Immigration is one of the most pressing issues of our time in an era when families are getting separated at the border, DACA is being reconsidered, and racist bans on immigration are being put into place. Berkeley Immigration Group (BIG)--a student-led services group at Berkeley Law--is giving you a chance to take action with their bond fund project. The Immigrant Liberation Bond Fund (ILBF) was started as a response to the significant need to fund bonds to further strengthen BIG’s immigration-related advocacy efforts, and is the newest addition to BIG. In addition to the bond fund, BIG’s projects include court observations, detention center outreach, and know-your-rights presentations.
The purpose of the Immigrant Liberation Bond Fund is to post bond on behalf of indigent individuals currently incarcerated at immigration detention centers. Oftentimes, these individuals have no means of paying their bonds. As a result, they stay incarcerated in detention for weeks, months, and even years. We prioritize detainees who suffer disproportionately from being detained, including those who are queer, disabled, or have medical conditions.
HOW WILL YOUR DONATION MAKE AN IMPACT?
- As immigrants in detention await their removal hearing, they may lose their jobs, housing, or even custody of their children.
- Individuals who are incarcerated in immigration detention face extreme difficulty in securing proper legal counsel. Represented immigrants who are bonded out are 8x more likely to win their case than unrepresented detainees.
- Immigration bonds, if offered, range from $1,500 to $250,000. The median immigration bond set by the San Francisco Immigration Court in 2018 was $14,000.
IMMIGRANT LIBERATION BOND FUND’S FIRST YEAR
In the Immigrant Liberation Bond Fund’s first year, we raised over $11,000, which was used this past summer to pay the bond of Mr. Hamid and effectively free him from detention. Hamid is a 17-year-old refugee from Afghanistan fleeing ISIS and the Taliban who was held in adult detention for over five months in Mesa Verde detention facility. He received an astronomical bond of $25,000, but the ILBF and community -- including folks at Pangea Legal Services, Faith in Action, and 415 Unidos for Freedom, a group of high school students at June Jordan School for Equity -- worked tirelessly to secure Hamid's release. Feel free to read more about his case here.
Hamid's case is not an isolated incident. This happens to many family members and loved ones across the country, and it highlights: the Trump administration's Islamophobia and scapegoating of immigrants, unrealistic ICE bonds, and the inhumane immigration detention conditions that community members are subjected to. This crowdfunding initiative would support and supplement our existing fundraising efforts for ILBF. 100% of the proceeds go directly to reuniting families.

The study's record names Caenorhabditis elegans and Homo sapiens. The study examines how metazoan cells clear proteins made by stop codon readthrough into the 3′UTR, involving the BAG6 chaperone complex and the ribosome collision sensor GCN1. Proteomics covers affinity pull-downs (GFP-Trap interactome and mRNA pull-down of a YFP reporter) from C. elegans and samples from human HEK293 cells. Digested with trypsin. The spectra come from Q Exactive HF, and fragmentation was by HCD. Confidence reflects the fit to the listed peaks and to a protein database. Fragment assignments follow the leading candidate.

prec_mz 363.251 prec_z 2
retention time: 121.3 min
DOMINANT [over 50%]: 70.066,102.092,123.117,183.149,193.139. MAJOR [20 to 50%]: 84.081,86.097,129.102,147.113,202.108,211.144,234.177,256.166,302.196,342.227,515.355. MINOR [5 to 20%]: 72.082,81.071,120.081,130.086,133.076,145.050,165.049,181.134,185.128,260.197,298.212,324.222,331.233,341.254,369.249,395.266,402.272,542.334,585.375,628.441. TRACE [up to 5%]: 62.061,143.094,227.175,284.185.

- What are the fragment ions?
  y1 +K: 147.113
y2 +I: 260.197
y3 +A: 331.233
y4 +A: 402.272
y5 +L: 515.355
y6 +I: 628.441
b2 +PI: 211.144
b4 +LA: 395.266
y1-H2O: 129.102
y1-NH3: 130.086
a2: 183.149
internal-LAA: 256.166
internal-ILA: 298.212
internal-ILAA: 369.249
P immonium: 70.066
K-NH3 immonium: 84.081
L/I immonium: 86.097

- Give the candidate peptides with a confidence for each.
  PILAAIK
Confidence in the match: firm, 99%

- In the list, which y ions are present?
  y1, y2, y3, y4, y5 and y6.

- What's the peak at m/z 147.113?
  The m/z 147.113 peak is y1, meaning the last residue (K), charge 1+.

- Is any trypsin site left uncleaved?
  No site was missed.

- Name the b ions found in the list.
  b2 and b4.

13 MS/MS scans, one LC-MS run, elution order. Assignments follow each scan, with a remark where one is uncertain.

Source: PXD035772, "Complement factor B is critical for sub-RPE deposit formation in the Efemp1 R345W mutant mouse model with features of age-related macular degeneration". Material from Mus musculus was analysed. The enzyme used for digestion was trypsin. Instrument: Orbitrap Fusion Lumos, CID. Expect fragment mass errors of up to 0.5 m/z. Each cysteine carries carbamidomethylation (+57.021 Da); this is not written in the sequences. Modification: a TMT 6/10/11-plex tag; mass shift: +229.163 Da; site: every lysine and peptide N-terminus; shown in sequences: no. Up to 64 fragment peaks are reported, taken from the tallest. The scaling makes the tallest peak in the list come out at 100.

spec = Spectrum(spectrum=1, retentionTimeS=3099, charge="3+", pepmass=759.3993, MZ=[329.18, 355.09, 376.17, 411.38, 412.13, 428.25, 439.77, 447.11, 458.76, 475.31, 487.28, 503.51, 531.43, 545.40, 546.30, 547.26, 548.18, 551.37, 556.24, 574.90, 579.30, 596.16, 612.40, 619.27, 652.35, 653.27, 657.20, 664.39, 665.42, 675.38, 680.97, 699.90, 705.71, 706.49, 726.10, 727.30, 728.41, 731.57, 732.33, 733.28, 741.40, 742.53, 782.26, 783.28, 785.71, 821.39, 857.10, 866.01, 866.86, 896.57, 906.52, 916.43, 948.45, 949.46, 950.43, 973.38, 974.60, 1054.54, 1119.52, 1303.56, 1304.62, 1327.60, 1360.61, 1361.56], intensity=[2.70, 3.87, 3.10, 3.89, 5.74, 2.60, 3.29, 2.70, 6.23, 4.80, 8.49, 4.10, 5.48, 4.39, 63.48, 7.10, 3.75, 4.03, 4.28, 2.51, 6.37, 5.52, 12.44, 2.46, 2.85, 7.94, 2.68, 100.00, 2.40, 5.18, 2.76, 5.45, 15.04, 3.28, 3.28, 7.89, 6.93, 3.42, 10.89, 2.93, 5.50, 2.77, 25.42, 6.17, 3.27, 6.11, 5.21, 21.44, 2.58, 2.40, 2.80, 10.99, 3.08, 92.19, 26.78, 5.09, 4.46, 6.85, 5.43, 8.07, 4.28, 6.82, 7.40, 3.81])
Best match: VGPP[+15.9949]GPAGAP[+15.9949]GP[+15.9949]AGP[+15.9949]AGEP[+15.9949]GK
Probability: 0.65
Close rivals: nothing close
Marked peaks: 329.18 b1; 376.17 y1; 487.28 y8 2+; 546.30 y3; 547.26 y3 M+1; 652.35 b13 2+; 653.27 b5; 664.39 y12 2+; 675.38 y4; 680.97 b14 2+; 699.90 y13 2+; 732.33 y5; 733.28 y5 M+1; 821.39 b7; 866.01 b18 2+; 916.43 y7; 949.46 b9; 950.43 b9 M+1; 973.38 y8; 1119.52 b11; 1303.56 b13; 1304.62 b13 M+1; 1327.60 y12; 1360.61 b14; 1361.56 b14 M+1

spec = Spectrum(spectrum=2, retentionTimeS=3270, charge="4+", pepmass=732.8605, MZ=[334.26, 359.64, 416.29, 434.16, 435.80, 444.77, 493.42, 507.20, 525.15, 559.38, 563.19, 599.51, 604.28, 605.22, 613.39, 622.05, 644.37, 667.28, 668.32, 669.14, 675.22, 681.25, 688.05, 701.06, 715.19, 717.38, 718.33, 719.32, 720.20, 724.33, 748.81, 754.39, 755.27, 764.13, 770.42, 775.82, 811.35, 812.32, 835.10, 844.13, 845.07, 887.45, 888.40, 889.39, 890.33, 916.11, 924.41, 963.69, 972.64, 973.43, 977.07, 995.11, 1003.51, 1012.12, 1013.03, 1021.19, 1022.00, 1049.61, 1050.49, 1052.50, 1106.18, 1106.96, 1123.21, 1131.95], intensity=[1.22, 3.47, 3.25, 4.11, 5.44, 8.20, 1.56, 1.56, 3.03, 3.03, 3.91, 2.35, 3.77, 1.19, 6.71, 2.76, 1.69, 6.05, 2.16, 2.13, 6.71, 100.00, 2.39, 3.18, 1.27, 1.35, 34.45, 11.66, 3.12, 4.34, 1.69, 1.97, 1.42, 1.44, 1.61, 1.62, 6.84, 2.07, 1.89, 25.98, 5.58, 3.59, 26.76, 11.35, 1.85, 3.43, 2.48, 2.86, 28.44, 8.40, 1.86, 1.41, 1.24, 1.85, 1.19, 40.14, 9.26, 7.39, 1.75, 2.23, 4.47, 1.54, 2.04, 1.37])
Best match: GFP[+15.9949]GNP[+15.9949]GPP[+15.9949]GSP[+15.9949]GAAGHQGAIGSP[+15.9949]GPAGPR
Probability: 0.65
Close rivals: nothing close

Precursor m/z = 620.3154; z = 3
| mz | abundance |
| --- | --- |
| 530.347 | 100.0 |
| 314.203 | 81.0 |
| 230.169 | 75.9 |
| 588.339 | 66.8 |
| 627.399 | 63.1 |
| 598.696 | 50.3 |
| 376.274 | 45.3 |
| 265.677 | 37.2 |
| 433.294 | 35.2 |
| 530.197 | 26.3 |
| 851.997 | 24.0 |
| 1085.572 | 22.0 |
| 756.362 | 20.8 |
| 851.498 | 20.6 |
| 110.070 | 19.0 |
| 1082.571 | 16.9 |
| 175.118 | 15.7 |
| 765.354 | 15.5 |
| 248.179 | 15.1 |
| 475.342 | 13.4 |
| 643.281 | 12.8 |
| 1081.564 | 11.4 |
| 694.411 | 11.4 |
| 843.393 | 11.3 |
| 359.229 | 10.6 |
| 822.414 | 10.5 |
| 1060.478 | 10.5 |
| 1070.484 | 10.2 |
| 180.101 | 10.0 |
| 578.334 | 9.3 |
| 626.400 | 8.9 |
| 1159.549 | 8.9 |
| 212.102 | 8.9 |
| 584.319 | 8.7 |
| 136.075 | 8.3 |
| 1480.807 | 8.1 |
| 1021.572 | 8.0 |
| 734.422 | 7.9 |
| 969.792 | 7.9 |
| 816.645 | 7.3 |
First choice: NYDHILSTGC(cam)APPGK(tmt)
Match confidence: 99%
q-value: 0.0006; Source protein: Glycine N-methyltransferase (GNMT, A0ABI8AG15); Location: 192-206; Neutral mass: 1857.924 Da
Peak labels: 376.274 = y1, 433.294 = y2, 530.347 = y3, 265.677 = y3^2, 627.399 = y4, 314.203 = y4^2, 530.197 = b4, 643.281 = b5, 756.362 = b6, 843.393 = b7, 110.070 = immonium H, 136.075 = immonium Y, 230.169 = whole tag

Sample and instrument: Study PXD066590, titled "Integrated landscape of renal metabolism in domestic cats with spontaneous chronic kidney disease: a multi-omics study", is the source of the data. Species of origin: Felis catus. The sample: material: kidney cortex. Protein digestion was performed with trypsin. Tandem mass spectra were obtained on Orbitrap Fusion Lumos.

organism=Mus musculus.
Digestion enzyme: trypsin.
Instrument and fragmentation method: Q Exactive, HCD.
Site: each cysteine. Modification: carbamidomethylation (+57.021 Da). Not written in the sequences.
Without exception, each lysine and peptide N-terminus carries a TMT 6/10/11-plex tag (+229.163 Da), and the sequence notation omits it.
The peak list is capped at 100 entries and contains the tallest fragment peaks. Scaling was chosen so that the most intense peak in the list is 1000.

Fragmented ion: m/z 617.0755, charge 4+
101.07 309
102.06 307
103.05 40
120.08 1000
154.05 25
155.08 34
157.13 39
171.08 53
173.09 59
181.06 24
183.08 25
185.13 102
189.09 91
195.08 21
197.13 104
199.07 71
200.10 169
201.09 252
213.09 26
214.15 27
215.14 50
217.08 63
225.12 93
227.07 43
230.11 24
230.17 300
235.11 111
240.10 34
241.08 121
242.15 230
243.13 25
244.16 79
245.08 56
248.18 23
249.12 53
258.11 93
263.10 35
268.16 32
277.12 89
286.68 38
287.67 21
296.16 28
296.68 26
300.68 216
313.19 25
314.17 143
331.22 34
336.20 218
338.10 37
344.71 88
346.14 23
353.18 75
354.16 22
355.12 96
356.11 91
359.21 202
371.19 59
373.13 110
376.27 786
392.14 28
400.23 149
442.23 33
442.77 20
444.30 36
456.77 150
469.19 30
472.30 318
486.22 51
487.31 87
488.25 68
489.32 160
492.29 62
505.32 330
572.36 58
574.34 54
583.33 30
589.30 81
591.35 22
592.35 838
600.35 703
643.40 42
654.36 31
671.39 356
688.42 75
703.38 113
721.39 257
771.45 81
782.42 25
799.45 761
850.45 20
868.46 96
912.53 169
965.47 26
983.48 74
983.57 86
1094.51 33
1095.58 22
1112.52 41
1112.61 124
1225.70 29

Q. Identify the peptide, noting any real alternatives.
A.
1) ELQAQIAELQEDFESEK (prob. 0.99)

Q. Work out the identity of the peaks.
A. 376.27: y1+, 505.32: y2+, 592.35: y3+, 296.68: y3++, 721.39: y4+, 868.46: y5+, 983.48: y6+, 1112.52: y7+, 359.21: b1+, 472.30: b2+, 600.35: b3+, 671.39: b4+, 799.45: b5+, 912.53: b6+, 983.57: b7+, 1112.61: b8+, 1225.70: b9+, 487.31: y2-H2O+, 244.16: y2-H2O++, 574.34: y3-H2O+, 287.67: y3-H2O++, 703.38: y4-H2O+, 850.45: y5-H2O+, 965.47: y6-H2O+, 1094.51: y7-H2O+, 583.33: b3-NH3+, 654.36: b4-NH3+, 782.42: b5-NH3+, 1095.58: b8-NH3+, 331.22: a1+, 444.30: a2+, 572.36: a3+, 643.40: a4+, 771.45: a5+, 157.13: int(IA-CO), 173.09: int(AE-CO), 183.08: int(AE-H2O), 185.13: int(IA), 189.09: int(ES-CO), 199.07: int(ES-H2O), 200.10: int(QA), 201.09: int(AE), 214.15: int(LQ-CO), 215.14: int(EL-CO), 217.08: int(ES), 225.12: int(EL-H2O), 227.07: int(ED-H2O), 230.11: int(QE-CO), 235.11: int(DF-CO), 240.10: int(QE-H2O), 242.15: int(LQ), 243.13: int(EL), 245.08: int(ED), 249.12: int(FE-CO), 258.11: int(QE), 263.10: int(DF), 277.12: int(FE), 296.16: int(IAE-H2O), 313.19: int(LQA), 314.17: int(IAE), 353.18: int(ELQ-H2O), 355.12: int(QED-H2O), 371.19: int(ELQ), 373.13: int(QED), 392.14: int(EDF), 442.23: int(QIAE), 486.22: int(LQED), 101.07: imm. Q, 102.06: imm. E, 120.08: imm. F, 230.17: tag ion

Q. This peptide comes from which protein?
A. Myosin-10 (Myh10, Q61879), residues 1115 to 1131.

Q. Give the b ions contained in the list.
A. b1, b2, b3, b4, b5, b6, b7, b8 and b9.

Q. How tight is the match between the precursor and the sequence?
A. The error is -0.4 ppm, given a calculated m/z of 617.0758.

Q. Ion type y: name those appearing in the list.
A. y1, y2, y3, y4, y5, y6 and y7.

High school students from the June Jordan School for Equity at a rally in front of U.S. Senator Kamala Harris’ office to put pressure on leaders to make ICE lower the amount of Hamid's bond.
LETTER FROM HAMID
On October 22, 2018, we received a letter update from Hamid. The following are his words:
"I am feeling so good and so happy. I appreciate everyone from the community who helped pay for my bond. I will never forget the people that helped me get out. I am so glad for the help and support.
After I got out of detention, I came to live in San Francisco. I have great friends in San Francisco now. We go to movies, the beach, parties, restaurants. I am in high school now, too. I'm taking math, English, history, biology, P.E., all the classes I'm supposed to take. There are a lot of new people in my life, and I'm so happy.
I also have Afghan friends that I met here through an interpreter that helped me when I was freed. They invite me to come to barbeques and other dinners they are having, and we eat Afghan food together. I think of these friends as my older brothers. They tell me not to worry about anything; they always tell me they will help me if I need anything. I will never forget this kind of help, and all the help I have received.
I am happy here. I am free."
PAST FUNDRAISING EFFORTS
In the past school year, our fundraising efforts have included: stand-alone fundraisers, such as Turkeygrams and bake sales, along with bigger fundraising campaigns, like our “BIG Week,” a week-long fundraising effort that included tabling for Day-of-Pay pledges, coffee auctions with Professors, and informational lunch sessions and panels that brought together community partners and previously detained individuals to share their stories and advocacy efforts with law students.
WITH YOUR HELP, WE CAN RAISE OUR EXISTING FUNDRAISING TO THE NEXT LEVEL, SO THAT TOGETHER, WE CAN POST BOND FOR MANY OTHERS, LIKE HAMID, WHO ARE CURRENTLY INCARCERATED IN IMMIGRATION DETENTION.
As part of BIG Week, community members shared their harrowing experiences being previously incarcerated in an immigration detention center and separated from their family and young children.
Contact us at firstname.lastname@example.org
Check out our website at https://berkeleyimmigrationgroup.org/